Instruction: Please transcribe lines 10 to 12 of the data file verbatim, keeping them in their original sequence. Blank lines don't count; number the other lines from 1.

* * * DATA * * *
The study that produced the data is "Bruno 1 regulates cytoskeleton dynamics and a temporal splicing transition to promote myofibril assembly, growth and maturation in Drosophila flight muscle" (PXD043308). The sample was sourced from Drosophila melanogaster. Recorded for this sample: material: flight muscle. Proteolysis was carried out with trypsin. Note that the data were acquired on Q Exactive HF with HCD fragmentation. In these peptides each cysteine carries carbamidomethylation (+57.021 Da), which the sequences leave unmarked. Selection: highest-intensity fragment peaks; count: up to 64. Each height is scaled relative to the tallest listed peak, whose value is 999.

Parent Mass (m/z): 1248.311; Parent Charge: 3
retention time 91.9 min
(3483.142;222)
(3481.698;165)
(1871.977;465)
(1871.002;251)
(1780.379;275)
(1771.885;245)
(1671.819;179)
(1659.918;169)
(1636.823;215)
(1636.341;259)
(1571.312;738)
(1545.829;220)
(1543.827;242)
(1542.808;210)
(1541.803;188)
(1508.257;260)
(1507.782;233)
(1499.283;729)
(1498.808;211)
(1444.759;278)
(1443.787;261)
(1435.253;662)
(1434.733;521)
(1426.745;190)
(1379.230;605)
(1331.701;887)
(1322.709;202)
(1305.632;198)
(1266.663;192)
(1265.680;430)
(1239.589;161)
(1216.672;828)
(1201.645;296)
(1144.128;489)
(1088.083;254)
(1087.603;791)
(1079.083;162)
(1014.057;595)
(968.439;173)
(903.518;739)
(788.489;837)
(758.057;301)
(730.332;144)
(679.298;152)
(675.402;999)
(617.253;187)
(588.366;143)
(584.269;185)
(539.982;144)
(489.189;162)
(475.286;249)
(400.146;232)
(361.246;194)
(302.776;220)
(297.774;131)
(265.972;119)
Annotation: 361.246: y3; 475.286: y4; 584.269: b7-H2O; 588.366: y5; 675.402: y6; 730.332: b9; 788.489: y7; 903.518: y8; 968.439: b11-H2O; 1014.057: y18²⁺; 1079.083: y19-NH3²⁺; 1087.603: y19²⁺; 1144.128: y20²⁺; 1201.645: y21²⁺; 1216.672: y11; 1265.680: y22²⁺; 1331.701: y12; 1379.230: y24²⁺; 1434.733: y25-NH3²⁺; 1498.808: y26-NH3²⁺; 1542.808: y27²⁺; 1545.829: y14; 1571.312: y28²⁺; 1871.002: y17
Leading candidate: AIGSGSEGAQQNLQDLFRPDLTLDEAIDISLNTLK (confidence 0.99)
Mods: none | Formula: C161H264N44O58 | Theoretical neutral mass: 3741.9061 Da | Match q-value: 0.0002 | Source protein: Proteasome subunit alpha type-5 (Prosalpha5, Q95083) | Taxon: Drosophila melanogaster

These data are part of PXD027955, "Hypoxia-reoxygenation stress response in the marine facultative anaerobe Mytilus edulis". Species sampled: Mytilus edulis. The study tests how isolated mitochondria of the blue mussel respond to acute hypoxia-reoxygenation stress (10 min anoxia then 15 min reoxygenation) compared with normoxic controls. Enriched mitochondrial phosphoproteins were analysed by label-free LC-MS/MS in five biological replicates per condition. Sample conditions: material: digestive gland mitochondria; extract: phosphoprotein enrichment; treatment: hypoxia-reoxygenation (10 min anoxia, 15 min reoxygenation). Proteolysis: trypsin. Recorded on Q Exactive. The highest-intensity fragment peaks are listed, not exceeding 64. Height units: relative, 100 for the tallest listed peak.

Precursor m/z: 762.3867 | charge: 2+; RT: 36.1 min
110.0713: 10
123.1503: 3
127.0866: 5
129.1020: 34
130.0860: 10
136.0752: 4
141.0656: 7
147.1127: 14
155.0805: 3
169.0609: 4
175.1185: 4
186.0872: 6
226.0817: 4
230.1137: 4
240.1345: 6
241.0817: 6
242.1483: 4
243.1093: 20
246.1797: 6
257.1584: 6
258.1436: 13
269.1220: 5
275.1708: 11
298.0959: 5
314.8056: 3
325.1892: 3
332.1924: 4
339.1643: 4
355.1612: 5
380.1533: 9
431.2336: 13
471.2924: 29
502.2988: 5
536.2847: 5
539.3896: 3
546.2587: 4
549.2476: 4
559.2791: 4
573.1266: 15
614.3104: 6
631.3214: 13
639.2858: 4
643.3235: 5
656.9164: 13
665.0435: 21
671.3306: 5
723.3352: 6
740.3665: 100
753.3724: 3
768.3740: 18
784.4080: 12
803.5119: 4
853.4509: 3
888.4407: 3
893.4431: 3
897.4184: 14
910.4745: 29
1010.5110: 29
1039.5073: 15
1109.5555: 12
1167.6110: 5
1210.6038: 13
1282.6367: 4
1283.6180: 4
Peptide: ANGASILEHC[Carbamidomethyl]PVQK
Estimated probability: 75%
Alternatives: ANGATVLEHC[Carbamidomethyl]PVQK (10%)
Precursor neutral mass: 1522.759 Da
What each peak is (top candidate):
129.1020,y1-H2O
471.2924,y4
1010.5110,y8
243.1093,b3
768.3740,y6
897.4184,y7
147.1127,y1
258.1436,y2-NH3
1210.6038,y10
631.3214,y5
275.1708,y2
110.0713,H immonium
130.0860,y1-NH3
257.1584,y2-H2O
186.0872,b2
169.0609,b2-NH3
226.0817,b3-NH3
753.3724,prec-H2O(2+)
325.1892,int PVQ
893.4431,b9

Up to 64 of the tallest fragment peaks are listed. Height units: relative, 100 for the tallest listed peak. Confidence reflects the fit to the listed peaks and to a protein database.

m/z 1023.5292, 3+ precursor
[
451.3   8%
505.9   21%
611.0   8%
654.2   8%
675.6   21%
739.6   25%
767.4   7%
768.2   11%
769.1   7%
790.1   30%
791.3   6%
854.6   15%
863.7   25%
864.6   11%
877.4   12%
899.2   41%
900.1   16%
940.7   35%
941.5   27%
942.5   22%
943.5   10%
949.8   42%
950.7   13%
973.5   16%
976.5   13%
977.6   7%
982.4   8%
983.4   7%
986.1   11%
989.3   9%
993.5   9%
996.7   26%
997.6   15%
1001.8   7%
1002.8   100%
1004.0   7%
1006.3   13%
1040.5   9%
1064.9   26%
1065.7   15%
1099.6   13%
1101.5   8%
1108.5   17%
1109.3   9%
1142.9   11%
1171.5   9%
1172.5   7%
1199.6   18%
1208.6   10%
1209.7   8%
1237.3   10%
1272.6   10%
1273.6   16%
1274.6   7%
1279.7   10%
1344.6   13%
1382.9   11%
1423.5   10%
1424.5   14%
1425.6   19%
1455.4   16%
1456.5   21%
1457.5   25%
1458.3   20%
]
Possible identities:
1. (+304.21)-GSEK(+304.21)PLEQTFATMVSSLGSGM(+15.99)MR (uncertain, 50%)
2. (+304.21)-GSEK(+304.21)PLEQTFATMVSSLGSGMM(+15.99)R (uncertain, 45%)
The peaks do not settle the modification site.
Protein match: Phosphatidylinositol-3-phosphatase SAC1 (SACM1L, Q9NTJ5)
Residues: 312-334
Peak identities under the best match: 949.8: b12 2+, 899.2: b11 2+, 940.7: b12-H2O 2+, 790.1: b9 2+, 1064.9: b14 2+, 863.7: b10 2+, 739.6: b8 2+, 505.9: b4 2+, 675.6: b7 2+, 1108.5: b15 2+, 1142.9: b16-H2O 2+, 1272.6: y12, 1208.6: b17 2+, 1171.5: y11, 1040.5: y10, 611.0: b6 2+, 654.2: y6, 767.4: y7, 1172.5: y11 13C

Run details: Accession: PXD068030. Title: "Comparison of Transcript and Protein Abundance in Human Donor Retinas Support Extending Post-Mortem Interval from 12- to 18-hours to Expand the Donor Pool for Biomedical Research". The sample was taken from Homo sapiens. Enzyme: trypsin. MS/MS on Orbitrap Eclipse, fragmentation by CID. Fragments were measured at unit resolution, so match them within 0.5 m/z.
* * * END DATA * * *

(1671.819;179)
(1659.918;169)
(1636.823;215)